Tuesday, March 2, 2010

Illinois’ Unnecessary Budget Crisis & Irresponsible Solutions

Illinois is said by all to have one of the most serious budget crises of all the states, with a balance sheet deficit between $11.5 and $13 billion relative to an annual budget (read spending plan) of about $28 million (WSJ; WSJ; Dennis Byrne; Dennis Byrne). The politicians’ technique is simple. First, recklessly spend borrowed money you’re not sure you can ever pay back on Democrat special interest groups (i.e., unionized government and education employees, with their way-beyond-private-sector salaries and pension plans, and the poor on Medicaid). Then, when revenue and budget trickery fail, declare a crisis. Then, while making superficial and largely symbolic spending cuts that don’t touch the major spending categories linked to those interest groups, declare any cuts to those special groups “off limits” and enact symbolic spending cuts to highly visible functions like state park hours. Then, in ponderous tones echoed by the liberal media, declare that a tax hike is the only answer to fix the Illinois budget.

We’ve seen this kabuki theater routine when the state income tax was first passed and then when the rate was raised from 2.5% to 3%. Each time politicians assured Illinois taxpayers that the extra revenue would fix things for good. Of course, all that extra tax revenue did was reset the cycle – spend, spend, borrow, and tax; repeat cycle in perpetuity.

Here are just a few astounding facts about Illinois’ finances I’ve gathered from my clippings:

* From 1998 through 2008, despite revenue that has gone up by many billions, spending has skyrocketed: per capita state expenditures after inflation have climbed almost 47% while the state population has grown only 4%.
* Medicaid is almost 30% of the current spending plan. Note, however, that since 2000 the state's Medicaid rolls have gone up 59% while the state’s population has grown only about 4% (link).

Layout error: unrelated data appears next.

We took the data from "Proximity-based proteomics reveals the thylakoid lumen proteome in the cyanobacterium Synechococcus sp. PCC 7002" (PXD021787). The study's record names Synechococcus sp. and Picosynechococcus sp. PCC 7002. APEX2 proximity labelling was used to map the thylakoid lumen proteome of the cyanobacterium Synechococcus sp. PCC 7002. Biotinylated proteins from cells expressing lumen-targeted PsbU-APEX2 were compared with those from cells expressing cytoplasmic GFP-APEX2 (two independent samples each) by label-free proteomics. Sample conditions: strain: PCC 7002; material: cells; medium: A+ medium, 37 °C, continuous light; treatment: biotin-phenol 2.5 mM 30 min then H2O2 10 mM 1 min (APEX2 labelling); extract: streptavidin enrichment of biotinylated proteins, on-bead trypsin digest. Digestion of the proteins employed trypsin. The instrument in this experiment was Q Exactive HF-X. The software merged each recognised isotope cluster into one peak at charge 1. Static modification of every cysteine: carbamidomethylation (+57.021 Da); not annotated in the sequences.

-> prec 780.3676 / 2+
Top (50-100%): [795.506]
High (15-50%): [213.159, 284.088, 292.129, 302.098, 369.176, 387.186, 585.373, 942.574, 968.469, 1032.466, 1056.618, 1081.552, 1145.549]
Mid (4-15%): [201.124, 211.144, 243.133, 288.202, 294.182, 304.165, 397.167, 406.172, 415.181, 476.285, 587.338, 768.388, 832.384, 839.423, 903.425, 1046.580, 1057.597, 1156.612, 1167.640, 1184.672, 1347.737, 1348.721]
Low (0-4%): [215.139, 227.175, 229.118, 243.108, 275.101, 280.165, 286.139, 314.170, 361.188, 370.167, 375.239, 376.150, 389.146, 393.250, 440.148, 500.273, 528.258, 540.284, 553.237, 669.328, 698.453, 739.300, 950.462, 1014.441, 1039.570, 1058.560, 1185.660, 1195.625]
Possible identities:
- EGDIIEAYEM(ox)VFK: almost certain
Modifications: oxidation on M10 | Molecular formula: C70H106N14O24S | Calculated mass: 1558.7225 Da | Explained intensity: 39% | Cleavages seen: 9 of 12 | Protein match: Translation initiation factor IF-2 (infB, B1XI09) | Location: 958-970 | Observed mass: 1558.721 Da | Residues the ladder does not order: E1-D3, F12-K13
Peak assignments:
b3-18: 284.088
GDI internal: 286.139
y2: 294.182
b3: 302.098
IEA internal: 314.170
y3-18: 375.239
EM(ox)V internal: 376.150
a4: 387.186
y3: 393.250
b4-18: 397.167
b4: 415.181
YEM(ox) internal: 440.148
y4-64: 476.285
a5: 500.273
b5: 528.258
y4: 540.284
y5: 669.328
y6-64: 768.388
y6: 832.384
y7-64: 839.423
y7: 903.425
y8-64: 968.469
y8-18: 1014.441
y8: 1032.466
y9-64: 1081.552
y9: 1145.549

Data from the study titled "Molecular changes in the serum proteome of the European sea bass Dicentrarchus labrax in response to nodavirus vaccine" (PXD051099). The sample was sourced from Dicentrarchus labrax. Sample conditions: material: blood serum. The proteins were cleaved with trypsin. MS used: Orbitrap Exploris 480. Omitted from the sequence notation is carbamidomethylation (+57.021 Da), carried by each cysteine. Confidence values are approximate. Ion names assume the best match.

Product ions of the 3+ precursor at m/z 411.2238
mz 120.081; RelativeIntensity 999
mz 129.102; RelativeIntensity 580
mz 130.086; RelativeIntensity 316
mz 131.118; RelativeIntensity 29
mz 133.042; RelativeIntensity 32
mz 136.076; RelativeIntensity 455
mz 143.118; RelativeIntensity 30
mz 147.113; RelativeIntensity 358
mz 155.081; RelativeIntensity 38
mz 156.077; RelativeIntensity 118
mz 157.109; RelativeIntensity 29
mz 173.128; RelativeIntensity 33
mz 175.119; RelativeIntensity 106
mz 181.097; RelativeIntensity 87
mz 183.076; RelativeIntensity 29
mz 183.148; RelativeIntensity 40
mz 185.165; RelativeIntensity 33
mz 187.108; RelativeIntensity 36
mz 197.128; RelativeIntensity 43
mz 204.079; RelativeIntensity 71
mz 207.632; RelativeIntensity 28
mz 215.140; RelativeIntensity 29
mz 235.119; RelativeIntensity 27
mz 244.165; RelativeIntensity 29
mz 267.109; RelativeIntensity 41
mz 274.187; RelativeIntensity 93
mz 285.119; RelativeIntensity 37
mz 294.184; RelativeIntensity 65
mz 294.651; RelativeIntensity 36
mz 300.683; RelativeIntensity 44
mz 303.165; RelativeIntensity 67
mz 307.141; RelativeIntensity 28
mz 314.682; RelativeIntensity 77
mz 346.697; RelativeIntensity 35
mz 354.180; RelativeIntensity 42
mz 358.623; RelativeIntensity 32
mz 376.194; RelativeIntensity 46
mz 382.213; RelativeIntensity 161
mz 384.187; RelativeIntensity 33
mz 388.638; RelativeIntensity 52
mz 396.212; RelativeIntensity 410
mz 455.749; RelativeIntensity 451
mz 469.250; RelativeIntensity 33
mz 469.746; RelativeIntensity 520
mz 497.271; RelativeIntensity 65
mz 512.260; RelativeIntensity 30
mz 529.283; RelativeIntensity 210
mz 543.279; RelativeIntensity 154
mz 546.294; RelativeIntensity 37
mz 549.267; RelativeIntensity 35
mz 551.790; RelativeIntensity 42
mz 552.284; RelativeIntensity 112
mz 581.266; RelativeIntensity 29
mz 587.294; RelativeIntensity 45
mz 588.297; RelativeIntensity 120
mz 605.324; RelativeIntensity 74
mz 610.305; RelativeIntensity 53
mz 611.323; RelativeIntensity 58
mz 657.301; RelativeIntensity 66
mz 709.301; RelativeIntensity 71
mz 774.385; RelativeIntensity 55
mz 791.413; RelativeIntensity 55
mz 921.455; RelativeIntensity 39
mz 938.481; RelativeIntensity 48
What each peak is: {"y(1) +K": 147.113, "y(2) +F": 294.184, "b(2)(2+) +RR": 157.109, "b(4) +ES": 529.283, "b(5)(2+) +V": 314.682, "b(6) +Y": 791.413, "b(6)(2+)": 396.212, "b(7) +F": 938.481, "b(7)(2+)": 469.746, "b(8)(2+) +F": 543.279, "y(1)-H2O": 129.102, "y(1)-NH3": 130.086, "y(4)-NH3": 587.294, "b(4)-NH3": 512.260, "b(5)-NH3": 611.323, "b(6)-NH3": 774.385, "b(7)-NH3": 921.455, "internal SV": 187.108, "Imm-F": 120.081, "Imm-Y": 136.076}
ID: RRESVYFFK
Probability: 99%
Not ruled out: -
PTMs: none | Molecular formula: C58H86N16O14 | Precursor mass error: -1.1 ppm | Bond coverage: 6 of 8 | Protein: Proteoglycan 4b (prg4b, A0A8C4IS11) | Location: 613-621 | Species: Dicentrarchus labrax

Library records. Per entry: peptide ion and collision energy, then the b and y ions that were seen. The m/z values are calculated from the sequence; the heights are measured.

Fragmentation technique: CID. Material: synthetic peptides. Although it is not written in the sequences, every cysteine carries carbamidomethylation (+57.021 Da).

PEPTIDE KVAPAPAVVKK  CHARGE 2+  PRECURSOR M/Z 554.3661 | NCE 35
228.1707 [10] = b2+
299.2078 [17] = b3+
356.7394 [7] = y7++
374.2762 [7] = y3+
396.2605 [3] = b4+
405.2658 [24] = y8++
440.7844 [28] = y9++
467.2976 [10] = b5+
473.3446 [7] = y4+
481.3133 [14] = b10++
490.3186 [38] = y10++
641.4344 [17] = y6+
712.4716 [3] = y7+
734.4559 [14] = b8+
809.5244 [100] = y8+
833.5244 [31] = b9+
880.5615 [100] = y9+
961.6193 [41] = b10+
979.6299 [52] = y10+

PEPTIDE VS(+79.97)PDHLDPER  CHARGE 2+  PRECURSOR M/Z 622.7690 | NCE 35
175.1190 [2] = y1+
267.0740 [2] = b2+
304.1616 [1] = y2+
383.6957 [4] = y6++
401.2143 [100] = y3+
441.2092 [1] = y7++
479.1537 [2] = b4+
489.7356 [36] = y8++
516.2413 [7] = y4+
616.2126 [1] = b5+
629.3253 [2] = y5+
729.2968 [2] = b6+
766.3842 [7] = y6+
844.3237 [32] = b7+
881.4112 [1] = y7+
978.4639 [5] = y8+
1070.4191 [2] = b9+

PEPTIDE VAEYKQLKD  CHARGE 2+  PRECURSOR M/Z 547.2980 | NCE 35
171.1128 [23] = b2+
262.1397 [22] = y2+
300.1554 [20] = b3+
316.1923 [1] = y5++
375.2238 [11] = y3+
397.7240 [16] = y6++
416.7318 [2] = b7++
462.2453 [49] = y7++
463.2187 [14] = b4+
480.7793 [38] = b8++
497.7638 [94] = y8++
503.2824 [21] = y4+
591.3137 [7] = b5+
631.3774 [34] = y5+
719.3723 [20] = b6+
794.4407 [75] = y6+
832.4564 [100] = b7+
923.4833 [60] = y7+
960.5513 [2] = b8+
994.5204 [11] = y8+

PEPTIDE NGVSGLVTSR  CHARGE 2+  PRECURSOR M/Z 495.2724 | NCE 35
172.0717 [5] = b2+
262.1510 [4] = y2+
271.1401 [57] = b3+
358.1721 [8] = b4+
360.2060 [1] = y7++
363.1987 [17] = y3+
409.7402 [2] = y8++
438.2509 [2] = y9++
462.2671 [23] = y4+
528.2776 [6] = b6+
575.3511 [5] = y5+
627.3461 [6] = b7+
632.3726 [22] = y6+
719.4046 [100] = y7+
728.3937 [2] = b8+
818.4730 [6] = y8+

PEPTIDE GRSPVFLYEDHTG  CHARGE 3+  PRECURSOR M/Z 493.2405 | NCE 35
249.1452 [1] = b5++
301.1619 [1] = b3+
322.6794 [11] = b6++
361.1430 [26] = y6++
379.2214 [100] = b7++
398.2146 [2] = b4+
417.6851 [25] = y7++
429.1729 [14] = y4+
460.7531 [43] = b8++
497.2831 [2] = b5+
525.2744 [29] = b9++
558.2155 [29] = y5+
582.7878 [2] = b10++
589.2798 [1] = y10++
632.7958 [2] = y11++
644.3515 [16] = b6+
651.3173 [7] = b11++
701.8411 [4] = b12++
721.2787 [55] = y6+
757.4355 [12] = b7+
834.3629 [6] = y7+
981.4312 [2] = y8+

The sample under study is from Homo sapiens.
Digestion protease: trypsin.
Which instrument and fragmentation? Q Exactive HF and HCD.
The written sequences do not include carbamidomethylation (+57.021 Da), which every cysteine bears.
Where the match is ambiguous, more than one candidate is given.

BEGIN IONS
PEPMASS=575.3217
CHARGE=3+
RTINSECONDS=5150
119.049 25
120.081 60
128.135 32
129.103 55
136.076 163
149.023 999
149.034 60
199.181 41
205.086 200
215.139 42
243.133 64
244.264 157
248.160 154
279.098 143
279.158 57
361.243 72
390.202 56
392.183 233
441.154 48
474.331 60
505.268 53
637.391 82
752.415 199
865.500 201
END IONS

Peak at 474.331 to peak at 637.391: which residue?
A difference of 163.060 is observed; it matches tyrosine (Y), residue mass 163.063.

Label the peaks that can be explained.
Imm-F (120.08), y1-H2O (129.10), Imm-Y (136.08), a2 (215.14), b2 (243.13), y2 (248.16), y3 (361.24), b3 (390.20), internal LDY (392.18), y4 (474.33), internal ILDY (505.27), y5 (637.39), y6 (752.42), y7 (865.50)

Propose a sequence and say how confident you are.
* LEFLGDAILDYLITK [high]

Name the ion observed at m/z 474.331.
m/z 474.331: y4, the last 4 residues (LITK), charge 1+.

* Illinois has the most underfunded public pension plan of all the states, with a deficit that some say is now approaching $50 billion. Note, however: According to a recent Cato Institute report, state and local employees in the U.S. earn $1.45 for every dollar private workers earn; state workers get $2.18 in health benefits for every one dollar private-sector counterparts receive; public-sector workers receive $6.95 in defined-benefit pension benefits for ever dollar given to private-sector workers. And, to add insult to injury, “some states allow workers to retire early, begin to collect a pension, and then go back to work for the state at their old job, earning a salary as well as a pension” (link). This is now unaffordable and unconscionable.

Of course, it is widely reported that Illinois already has a requirement to balance its budget each year. But each year the politicians dissemble and through budget trickery of dubious ethicality spend way more than available revenues in violation of the law but yet are never held accountable. This must change. Carefully thought-out proposals have been advanced (Illinois Policy Institute; Illinois Policy Institute; Chicago Tribune) without the tax increases touted by Democrats.

From my view, there should be no increases in taxes or other fees, which would just reset the pernicious cycle perpetrated for a generation by Democrats aided and abetted by some Republicans. There should be serious cuts in the spending plan to reverse a decade of unwarranted and irresponsible increases, with no area of spending off-limits. Illinois spendaholic politicians have ruined this state’s finances to buy crass political power through what amounts to bribery of segments of the electorate, and giving them more taxes to misspend won’t do the state's productive taxpayers any good.

John M Greco

Related Post:

Illinois' New Governor Proposes a 50% Tax Hike To Close Budget Gap Caused By Years of Reckless Overspending